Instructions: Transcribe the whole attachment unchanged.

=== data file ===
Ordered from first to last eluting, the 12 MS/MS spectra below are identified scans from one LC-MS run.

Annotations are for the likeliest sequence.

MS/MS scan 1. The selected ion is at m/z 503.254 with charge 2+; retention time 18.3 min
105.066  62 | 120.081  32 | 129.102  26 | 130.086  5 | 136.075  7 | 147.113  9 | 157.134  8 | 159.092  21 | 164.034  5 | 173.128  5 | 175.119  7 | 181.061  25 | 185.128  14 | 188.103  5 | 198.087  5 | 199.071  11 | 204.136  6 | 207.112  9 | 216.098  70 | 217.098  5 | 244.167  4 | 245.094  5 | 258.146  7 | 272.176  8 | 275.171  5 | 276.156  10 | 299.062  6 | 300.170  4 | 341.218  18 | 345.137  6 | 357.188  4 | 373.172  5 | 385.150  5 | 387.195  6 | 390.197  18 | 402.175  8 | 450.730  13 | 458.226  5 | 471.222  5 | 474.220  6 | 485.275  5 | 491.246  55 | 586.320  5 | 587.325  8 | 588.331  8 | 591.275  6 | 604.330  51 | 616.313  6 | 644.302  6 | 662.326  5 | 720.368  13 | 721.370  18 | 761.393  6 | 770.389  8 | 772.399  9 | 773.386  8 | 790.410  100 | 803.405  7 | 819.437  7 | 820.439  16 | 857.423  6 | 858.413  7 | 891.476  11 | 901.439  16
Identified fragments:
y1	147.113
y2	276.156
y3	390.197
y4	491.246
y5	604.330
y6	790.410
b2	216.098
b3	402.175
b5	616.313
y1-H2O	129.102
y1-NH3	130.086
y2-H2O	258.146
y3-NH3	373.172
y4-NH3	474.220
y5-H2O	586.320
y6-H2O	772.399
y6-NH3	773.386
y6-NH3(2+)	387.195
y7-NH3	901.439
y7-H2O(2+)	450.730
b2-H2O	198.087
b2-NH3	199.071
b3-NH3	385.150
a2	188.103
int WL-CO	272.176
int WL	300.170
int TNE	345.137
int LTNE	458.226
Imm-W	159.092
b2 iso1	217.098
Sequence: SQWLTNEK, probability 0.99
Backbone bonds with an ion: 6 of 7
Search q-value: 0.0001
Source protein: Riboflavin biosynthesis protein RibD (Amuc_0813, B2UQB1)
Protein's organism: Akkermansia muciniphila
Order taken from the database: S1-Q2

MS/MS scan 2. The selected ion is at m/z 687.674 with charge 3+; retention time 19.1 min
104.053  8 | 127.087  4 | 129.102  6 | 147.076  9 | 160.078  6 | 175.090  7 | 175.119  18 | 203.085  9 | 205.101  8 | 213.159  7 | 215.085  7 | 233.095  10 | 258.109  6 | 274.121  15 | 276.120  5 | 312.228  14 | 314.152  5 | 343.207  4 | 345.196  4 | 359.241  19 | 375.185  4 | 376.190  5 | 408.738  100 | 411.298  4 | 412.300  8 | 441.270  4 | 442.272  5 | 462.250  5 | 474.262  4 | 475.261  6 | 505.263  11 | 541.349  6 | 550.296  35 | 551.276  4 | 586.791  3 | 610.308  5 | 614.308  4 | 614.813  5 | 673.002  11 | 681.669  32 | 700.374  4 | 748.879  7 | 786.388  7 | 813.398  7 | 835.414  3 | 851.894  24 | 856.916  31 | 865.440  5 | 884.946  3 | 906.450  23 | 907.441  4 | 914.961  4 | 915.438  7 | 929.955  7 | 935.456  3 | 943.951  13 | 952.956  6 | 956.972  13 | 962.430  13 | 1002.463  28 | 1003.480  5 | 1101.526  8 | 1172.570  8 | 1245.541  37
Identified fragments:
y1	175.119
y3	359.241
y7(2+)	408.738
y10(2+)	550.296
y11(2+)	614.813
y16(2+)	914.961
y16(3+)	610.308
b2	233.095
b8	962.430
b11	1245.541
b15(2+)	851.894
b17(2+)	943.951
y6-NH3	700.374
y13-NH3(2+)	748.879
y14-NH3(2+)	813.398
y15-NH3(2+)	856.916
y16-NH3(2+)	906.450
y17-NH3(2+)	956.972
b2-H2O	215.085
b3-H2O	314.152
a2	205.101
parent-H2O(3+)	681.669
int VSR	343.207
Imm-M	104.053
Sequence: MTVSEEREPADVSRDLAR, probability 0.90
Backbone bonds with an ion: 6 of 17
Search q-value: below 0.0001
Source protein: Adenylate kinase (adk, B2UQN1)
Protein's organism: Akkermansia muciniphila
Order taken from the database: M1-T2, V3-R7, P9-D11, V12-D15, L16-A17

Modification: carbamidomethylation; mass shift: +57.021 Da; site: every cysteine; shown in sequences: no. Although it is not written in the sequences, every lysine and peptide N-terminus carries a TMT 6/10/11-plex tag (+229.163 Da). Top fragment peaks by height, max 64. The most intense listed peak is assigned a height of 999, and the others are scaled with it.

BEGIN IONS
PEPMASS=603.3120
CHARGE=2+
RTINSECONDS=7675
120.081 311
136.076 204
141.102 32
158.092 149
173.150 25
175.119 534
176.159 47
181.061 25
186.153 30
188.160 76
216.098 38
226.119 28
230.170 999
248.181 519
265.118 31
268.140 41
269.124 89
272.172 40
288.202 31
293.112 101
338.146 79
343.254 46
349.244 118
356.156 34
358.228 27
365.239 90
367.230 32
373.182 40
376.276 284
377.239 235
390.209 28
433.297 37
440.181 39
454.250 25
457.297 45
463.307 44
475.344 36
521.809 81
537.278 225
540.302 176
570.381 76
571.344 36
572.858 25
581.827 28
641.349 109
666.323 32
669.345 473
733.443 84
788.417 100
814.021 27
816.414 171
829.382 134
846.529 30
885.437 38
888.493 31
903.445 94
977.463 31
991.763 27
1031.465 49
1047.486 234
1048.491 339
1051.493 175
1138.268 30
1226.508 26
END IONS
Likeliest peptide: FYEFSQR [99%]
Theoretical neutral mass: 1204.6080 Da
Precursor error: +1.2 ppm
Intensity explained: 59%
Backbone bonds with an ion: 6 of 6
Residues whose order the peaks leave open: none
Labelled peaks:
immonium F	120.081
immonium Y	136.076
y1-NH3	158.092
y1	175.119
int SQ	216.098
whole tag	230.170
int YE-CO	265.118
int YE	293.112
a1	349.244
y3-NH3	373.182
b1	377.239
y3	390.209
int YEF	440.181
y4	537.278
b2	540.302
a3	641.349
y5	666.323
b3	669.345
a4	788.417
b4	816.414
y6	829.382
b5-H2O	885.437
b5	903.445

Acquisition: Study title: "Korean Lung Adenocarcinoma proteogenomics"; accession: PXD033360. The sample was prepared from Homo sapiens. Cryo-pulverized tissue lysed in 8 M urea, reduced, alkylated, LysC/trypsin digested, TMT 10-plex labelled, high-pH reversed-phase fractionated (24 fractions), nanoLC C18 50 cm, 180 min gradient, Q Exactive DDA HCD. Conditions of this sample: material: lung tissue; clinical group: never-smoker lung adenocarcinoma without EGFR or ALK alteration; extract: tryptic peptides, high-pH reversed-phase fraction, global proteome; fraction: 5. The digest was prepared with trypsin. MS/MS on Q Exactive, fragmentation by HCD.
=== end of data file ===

Ordered from first to last eluting, the 12 MS/MS spectra below are identified scans from one LC-MS run.

Annotations are for the likeliest sequence.

MS/MS scan 1. The selected ion is at m/z 503.254 with charge 2+; retention time 18.3 min
105.066  62 | 120.081  32 | 129.102  26 | 130.086  5 | 136.075  7 | 147.113  9 | 157.134  8 | 159.092  21 | 164.034  5 | 173.128  5 | 175.119  7 | 181.061  25 | 185.128  14 | 188.103  5 | 198.087  5 | 199.071  11 | 204.136  6 | 207.112  9 | 216.098  70 | 217.098  5 | 244.167  4 | 245.094  5 | 258.146  7 | 272.176  8 | 275.171  5 | 276.156  10 | 299.062  6 | 300.170  4 | 341.218  18 | 345.137  6 | 357.188  4 | 373.172  5 | 385.150  5 | 387.195  6 | 390.197  18 | 402.175  8 | 450.730  13 | 458.226  5 | 471.222  5 | 474.220  6 | 485.275  5 | 491.246  55 | 586.320  5 | 587.325  8 | 588.331  8 | 591.275  6 | 604.330  51 | 616.313  6 | 644.302  6 | 662.326  5 | 720.368  13 | 721.370  18 | 761.393  6 | 770.389  8 | 772.399  9 | 773.386  8 | 790.410  100 | 803.405  7 | 819.437  7 | 820.439  16 | 857.423  6 | 858.413  7 | 891.476  11 | 901.439  16
Identified fragments:
y1	147.113
y2	276.156
y3	390.197
y4	491.246
y5	604.330
y6	790.410
b2	216.098
b3	402.175
b5	616.313
y1-H2O	129.102
y1-NH3	130.086
y2-H2O	258.146
y3-NH3	373.172
y4-NH3	474.220
y5-H2O	586.320
y6-H2O	772.399
y6-NH3	773.386
y6-NH3(2+)	387.195
y7-NH3	901.439
y7-H2O(2+)	450.730
b2-H2O	198.087
b2-NH3	199.071
b3-NH3	385.150
a2	188.103
int WL-CO	272.176
int WL	300.170
int TNE	345.137
int LTNE	458.226
Imm-W	159.092
b2 iso1	217.098
Sequence: SQWLTNEK, probability 0.99
Backbone bonds with an ion: 6 of 7
Search q-value: 0.0001
Source protein: Riboflavin biosynthesis protein RibD (Amuc_0813, B2UQB1)
Protein's organism: Akkermansia muciniphila
Order taken from the database: S1-Q2

MS/MS scan 2. The selected ion is at m/z 687.674 with charge 3+; retention time 19.1 min
104.053  8 | 127.087  4 | 129.102  6 | 147.076  9 | 160.078  6 | 175.090  7 | 175.119  18 | 203.085  9 | 205.101  8 | 213.159  7 | 215.085  7 | 233.095  10 | 258.109  6 | 274.121  15 | 276.120  5 | 312.228  14 | 314.152  5 | 343.207  4 | 345.196  4 | 359.241  19 | 375.185  4 | 376.190  5 | 408.738  100 | 411.298  4 | 412.300  8 | 441.270  4 | 442.272  5 | 462.250  5 | 474.262  4 | 475.261  6 | 505.263  11 | 541.349  6 | 550.296  35 | 551.276  4 | 586.791  3 | 610.308  5 | 614.308  4 | 614.813  5 | 673.002  11 | 681.669  32 | 700.374  4 | 748.879  7 | 786.388  7 | 813.398  7 | 835.414  3 | 851.894  24 | 856.916  31 | 865.440  5 | 884.946  3 | 906.450  23 | 907.441  4 | 914.961  4 | 915.438  7 | 929.955  7 | 935.456  3 | 943.951  13 | 952.956  6 | 956.972  13 | 962.430  13 | 1002.463  28 | 1003.480  5 | 1101.526  8 | 1172.570  8 | 1245.541  37
Identified fragments:
y1	175.119
y3	359.241
y7(2+)	408.738
y10(2+)	550.296
y11(2+)	614.813
y16(2+)	914.961
y16(3+)	610.308
b2	233.095
b8	962.430
b11	1245.541
b15(2+)	851.894
b17(2+)	943.951
y6-NH3	700.374
y13-NH3(2+)	748.879
y14-NH3(2+)	813.398
y15-NH3(2+)	856.916
y16-NH3(2+)	906.450
y17-NH3(2+)	956.972
b2-H2O	215.085
b3-H2O	314.152
a2	205.101
parent-H2O(3+)	681.669
int VSR	343.207
Imm-M	104.053
Sequence: MTVSEEREPADVSRDLAR, probability 0.90
Backbone bonds with an ion: 6 of 17
Search q-value: below 0.0001
Source protein: Adenylate kinase (adk, B2UQN1)
Protein's organism: Akkermansia muciniphila
Order taken from the database: M1-T2, V3-R7, P9-D11, V12-D15, L16-A17

Modification: carbamidomethylation; mass shift: +57.021 Da; site: every cysteine; shown in sequences: no. Although it is not written in the sequences, every lysine and peptide N-terminus carries a TMT 6/10/11-plex tag (+229.163 Da). Top fragment peaks by height, max 64. The most intense listed peak is assigned a height of 999, and the others are scaled with it.

BEGIN IONS
PEPMASS=603.3120
CHARGE=2+
RTINSECONDS=7675
120.081 311
136.076 204
141.102 32
158.092 149
173.150 25
175.119 534
176.159 47
181.061 25
186.153 30
188.160 76
216.098 38
226.119 28
230.170 999
248.181 519
265.118 31
268.140 41
269.124 89
272.172 40
288.202 31
293.112 101
338.146 79
343.254 46
349.244 118
356.156 34
358.228 27
365.239 90
367.230 32
373.182 40
376.276 284
377.239 235
390.209 28
433.297 37
440.181 39
454.250 25
457.297 45
463.307 44
475.344 36
521.809 81
537.278 225
540.302 176
570.381 76
571.344 36
572.858 25
581.827 28
641.349 109
666.323 32
669.345 473
733.443 84
788.417 100
814.021 27
816.414 171
829.382 134
846.529 30
885.437 38
888.493 31
903.445 94
977.463 31
991.763 27
1031.465 49
1047.486 234
1048.491 339
1051.493 175
1138.268 30
1226.508 26
END IONS
Likeliest peptide: FYEFSQR [99%]
Theoretical neutral mass: 1204.6080 Da
Precursor error: +1.2 ppm
Intensity explained: 59%
Backbone bonds with an ion: 6 of 6
Residues whose order the peaks leave open: none
Labelled peaks:
immonium F	120.081
immonium Y	136.076
y1-NH3	158.092
y1	175.119
int SQ	216.098
whole tag	230.170
int YE-CO	265.118
int YE	293.112
a1	349.244
y3-NH3	373.182
b1	377.239
y3	390.209
int YEF	440.181
y4	537.278
b2	540.302
a3	641.349
y5	666.323
b3	669.345
a4	788.417
b4	816.414
y6	829.382
b5-H2O	885.437
b5	903.445

Acquisition: Study title: "Korean Lung Adenocarcinoma proteogenomics"; accession: PXD033360. The sample was prepared from Homo sapiens. Cryo-pulverized tissue lysed in 8 M urea, reduced, alkylated, LysC/trypsin digested, TMT 10-plex labelled, high-pH reversed-phase fractionated (24 fractions), nanoLC C18 50 cm, 180 min gradient, Q Exactive DDA HCD. Conditions of this sample: material: lung tissue; clinical group: never-smoker lung adenocarcinoma without EGFR or ALK alteration; extract: tryptic peptides, high-pH reversed-phase fraction, global proteome; fraction: 5. The digest was prepared with trypsin. MS/MS on Q Exactive, fragmentation by HCD.